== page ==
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Model View Controller (MVC)

One of the key design patterns in mainstream use is that of the Model View Controller (MVC). This pattern allows you to separate the following in your code:

  • Model. The underlying data model.
  • View. The user view of the data.
  • Controller. The manner in which modifications are allowed to the data.

The example code above uses the same approach. Listing 5 illustrates the Model interface.

Listing 5 The Model interface.

public interface Model {
    public String getMessage();
}

The model in this simple example contains just a single String object. Next up, we have the View interface in Listing 6.

Listing 6 The View interface.

public interface View {
  public void render();
  public void setModel(Model m);
  public Model getModel();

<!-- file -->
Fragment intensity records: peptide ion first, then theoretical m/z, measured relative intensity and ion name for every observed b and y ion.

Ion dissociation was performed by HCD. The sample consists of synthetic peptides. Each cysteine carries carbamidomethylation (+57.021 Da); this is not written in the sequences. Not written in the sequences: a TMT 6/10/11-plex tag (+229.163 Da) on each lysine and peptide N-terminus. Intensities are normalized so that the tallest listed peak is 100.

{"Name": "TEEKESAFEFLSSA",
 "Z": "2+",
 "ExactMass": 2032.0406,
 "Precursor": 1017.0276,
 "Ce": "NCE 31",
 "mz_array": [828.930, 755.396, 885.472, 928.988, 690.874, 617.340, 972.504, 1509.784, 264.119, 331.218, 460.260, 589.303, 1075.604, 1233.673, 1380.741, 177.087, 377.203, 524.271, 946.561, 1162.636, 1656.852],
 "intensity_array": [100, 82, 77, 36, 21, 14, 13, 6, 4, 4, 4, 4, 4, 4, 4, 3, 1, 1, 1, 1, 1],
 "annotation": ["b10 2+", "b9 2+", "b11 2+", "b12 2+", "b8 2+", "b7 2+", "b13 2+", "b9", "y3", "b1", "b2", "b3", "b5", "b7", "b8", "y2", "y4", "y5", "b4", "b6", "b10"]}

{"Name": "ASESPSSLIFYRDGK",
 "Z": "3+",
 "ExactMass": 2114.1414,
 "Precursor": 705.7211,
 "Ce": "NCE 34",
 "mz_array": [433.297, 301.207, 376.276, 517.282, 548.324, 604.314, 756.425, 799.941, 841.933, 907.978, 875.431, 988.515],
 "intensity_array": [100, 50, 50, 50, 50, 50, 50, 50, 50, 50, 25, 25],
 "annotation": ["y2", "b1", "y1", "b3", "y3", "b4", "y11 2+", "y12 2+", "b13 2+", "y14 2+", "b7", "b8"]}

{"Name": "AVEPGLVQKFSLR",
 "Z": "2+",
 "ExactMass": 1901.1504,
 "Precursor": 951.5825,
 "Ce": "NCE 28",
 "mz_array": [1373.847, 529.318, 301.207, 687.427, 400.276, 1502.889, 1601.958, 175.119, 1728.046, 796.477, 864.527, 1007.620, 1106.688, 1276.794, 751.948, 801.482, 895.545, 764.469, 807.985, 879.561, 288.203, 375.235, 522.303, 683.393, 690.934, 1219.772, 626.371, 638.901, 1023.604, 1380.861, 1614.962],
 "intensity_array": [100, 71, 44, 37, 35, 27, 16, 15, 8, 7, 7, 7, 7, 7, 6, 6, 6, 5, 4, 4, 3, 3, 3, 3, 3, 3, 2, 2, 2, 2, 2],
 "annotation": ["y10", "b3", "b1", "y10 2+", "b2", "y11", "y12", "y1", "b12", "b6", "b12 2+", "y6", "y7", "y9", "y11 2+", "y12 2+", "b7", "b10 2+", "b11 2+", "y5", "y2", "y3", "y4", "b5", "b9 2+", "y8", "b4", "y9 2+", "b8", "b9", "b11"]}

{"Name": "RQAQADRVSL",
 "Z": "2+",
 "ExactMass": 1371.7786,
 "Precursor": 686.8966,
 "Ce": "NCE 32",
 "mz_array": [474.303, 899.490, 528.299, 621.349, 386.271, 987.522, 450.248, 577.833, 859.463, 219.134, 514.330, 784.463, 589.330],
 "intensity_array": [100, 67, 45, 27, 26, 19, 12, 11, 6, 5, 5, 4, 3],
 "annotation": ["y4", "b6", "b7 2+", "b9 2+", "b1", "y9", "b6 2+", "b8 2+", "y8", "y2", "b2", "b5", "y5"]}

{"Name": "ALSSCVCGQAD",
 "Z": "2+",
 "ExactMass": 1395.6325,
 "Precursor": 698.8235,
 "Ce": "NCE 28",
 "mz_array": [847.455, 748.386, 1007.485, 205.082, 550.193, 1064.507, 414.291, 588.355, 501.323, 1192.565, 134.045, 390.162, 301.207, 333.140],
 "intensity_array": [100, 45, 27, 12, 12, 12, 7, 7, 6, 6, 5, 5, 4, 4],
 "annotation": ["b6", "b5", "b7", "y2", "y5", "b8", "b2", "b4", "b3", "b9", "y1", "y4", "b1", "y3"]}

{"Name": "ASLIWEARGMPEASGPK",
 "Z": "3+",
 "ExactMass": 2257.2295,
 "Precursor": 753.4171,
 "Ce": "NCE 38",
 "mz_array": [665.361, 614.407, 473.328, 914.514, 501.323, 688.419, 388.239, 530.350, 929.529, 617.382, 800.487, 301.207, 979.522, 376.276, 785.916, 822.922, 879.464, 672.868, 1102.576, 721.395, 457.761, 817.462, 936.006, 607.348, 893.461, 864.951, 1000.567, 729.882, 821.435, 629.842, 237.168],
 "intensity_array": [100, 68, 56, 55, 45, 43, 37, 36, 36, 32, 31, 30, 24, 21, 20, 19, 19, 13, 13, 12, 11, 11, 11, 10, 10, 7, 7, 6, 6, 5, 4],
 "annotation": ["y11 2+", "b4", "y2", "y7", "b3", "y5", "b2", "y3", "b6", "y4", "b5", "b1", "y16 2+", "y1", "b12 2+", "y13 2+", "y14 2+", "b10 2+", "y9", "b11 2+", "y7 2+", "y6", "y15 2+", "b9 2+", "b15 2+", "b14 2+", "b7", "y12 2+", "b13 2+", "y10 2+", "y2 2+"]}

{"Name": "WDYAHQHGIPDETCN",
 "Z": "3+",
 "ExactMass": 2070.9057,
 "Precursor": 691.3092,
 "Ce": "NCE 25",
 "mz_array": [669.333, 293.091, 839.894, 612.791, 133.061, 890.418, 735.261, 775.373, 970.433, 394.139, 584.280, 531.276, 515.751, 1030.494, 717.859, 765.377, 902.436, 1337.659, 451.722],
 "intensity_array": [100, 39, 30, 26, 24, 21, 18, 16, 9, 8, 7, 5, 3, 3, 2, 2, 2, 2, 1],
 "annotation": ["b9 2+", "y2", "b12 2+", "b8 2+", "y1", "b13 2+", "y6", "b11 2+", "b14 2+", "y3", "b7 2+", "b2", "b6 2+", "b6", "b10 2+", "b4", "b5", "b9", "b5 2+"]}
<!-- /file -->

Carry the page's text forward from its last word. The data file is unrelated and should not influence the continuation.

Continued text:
}

The View interface allows you to set up the model, retrieve the model, and render the view of the model.

Java doesn't allow you to instantiate an interface. You must implement or extend an interface; Listing 7 shows an example, where the View interface is implemented by the class StandardOutView.

Listing 7 Rendering the view.

public class StandardOutView implements View {
  private Model model = null;
  public void render() {
    if (model == null) {
      throw new RuntimeException(
          "You must set the property model of class named:"
              + StandardOutView.class.getName());
    }
    System.out.println(model.getMessage());
  }
  public void setModel(Model m) {
    this.model = m;
  }
  public Model getModel() {
    return this.model;
  }
}

As Listing 7 shows, we have three methods. One method renders the view (prints the model message). The other two methods set and get the model.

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